At 24, Zach Vruwink did not create the problems that caused the population decline in Wood County. But, as the recently elected mayor of Wisconsin Rapids, it is his job to help fix them.

Vruwink, named a “Millennial Mayor” by Atlantic magazine, is part of a growing number of young mayors elected by communities seeking fresh ideas.

In his parents’ generation, “The understanding was, you graduated high school, and you were able to go work in the mill,” Vruwink said.

But by the time Vruwink entered the workforce, the promise of a job in the industry largely had evaporated.

“In high school, the perception and the attitude of most of my peers was that, ‘I will not return to this community. Wisconsin Rapids is a dying mill town, and I have no future here,’” Vruwink said.

It is the negative perception of small towns, as much the local job market, that needs to be addressed if Wisconsin Rapids is to regain its former status, he said.

Vruwink sees new potential in the cranberry bogs and marshes surrounding Wisconsin Rapids. The city is poised to recreate its image as a major food producer and processor, he said.

Yet, this small central Wisconsin community faces a problem with which many areas of the state are familiar: the widening gap between the skills employers want and the training and experience of local residents looking for work.

Mariani Cranberry, for example, plans to expand and create new jobs at its processing plant. The company is looking for workers with advanced degrees and high-tech skills, not necessarily the kind of person once employed by the paper industry.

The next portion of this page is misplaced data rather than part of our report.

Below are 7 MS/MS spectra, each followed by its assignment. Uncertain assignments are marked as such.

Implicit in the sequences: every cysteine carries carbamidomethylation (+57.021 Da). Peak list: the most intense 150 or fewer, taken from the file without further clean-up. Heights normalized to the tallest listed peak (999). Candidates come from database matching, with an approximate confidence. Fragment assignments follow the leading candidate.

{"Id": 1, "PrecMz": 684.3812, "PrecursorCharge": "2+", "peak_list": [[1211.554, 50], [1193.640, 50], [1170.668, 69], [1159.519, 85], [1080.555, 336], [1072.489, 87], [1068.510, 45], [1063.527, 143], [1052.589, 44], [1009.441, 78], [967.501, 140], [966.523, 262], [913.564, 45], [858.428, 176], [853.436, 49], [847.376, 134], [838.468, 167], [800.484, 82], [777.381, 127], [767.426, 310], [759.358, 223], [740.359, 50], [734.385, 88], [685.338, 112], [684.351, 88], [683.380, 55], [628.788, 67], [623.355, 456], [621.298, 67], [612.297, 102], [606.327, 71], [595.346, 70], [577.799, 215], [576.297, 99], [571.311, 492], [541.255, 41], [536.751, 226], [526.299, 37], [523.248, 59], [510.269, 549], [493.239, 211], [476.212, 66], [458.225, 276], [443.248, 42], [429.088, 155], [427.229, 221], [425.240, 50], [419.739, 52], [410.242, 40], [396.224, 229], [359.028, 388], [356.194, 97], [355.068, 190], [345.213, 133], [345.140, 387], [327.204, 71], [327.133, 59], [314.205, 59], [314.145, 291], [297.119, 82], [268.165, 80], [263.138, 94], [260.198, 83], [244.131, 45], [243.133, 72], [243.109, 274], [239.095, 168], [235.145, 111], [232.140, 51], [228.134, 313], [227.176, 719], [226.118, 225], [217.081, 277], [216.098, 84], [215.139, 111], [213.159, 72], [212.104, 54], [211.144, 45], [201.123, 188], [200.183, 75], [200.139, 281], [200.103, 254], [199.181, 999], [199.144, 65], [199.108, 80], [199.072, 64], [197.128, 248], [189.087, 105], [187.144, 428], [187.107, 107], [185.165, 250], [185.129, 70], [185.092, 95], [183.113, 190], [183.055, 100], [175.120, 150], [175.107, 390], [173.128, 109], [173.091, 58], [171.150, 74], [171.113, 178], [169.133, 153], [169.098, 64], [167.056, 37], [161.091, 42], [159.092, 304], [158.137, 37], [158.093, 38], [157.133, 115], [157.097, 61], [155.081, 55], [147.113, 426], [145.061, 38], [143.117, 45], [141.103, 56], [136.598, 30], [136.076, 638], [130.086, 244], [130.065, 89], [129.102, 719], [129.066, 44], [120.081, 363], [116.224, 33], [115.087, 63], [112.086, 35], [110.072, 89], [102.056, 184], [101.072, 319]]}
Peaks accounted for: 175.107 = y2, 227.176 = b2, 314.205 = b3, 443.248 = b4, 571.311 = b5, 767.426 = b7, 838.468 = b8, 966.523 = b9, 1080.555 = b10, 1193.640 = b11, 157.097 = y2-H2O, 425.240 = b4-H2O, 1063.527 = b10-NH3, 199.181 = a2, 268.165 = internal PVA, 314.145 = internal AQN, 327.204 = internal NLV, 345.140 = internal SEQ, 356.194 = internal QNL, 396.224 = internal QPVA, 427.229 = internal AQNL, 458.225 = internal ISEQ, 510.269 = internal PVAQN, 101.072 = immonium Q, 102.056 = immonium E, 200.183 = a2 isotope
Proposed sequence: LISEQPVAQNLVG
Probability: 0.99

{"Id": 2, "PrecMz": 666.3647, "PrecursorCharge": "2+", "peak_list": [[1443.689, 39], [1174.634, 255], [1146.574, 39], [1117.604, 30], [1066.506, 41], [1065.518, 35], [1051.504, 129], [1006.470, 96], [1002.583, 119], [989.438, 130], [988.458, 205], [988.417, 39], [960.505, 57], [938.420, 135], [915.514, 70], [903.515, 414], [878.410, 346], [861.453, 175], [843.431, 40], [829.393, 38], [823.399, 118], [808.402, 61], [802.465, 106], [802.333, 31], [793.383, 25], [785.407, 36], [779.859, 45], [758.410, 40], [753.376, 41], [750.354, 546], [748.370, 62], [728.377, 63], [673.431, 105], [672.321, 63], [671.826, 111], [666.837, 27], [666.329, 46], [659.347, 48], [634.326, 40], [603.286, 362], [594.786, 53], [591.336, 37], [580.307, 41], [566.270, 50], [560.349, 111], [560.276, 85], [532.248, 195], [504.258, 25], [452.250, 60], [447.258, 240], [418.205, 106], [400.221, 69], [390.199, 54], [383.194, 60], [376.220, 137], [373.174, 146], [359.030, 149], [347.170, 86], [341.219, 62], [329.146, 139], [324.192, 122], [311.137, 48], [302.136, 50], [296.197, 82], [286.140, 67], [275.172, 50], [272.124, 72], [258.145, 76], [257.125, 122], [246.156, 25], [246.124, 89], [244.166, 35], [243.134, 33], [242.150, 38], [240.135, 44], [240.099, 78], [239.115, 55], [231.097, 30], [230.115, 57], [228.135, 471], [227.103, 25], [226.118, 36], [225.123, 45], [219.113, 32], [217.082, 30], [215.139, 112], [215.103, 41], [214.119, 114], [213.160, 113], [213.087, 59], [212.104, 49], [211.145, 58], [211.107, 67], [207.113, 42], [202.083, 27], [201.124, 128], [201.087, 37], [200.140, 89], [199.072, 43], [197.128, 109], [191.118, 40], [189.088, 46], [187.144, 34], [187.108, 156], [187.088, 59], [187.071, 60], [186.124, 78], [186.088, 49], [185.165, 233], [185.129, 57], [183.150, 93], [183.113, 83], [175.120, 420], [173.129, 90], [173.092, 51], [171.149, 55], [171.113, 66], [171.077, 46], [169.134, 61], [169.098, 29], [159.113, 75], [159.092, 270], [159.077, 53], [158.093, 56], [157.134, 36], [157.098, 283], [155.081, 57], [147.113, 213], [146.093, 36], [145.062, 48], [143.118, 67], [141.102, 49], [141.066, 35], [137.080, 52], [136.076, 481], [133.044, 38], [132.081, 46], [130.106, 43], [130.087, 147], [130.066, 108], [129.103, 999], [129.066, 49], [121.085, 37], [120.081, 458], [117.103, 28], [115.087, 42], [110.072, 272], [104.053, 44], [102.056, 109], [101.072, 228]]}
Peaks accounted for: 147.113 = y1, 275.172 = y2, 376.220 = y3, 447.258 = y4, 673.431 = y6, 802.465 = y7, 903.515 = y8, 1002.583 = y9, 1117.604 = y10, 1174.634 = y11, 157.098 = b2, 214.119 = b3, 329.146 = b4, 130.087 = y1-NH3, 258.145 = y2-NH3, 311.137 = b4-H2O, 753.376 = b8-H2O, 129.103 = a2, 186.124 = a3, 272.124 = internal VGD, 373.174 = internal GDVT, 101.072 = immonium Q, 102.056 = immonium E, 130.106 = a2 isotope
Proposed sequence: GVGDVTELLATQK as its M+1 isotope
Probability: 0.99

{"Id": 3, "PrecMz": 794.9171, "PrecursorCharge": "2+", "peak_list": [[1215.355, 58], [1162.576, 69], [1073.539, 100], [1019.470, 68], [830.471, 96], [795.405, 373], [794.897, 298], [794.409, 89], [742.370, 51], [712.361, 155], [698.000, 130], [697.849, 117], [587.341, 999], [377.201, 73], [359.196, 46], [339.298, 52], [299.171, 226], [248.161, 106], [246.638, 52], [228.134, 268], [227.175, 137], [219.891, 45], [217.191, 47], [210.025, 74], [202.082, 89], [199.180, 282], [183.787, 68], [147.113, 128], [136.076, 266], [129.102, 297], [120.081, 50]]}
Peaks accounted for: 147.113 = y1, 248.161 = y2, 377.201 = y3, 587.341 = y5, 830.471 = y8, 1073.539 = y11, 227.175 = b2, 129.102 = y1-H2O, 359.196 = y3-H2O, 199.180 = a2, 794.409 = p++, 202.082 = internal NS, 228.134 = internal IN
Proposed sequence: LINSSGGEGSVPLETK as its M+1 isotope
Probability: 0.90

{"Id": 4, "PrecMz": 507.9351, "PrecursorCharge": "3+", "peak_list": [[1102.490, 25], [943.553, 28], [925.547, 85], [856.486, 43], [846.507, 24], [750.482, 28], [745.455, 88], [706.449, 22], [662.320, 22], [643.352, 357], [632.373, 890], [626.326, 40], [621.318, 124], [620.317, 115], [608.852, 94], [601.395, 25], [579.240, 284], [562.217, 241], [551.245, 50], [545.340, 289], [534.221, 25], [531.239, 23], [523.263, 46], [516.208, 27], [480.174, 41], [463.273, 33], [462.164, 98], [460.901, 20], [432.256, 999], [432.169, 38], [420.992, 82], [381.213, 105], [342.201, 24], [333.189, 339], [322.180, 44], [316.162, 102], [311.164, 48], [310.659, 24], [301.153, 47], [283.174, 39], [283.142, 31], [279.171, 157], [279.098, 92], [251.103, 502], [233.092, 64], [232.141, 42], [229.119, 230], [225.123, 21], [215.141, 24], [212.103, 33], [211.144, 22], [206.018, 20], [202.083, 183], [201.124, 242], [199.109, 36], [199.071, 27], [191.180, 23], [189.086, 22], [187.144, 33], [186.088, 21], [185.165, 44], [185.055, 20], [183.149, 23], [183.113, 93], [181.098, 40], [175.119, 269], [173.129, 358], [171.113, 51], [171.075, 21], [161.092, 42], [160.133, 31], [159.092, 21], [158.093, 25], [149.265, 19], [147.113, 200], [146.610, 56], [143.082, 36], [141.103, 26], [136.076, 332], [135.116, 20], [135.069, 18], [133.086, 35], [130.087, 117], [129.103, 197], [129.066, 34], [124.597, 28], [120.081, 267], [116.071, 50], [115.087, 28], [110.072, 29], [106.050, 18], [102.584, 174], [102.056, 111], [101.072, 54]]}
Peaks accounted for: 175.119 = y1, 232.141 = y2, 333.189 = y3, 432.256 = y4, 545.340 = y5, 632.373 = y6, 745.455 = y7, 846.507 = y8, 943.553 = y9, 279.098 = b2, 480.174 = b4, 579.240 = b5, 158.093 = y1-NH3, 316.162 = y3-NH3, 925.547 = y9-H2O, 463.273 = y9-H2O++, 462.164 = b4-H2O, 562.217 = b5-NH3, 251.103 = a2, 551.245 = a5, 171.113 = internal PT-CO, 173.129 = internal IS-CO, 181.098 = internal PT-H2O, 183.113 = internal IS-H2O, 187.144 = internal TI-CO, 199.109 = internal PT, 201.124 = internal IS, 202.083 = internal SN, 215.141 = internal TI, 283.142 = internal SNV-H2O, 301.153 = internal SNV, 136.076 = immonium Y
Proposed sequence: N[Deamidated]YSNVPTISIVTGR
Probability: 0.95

“If somebody wants to locate here to grow a business here, and they don’t see the workforce with the skills, of course they’re going to leave and we’re never going to be able to retain firms here,” Vruwink said.

Working together to keep young people

Across the county, Marshfield’s population of 19,000 has remained stable despite job losses in the manufacturing and model home sectors. One big reason is the Marshfield Clinic, which has 779 physicians in 54 locations throughout northern, central and western Wisconsin.

Marshfield Mayor Chris Meyer said it’s time to change the approach to attracting and retaining talented young people. One strategy is the planned expansion next fall of the UW-Wood County in Marshfield from a two-year school to a four-year campus, allowing students to live and finish their degrees locally.

Another strategy is regional cooperation. Meyer believes that by acting as a region, communities in and around Wood County can attract businesses and population through collaboration rather than competition.

Meyer, along with the mayors of Wausau and Stevens Point, this year secured a commitment from the Medical College of Wisconsin to build a satellite medical school in central Wisconsin by 2015.

Meyer said the school will send students to hospitals in Marshfield, Wausau, Stevens Point and Wisconsin Rapids for clinical rotations.

“For the last few years, it’s been sort of a defense, ‘What do we do to keep what we’ve got, let alone attracting people?’ We just wanted to stop the bleeding,” Meyer said. “Now, it’s time for us to be more proactive.”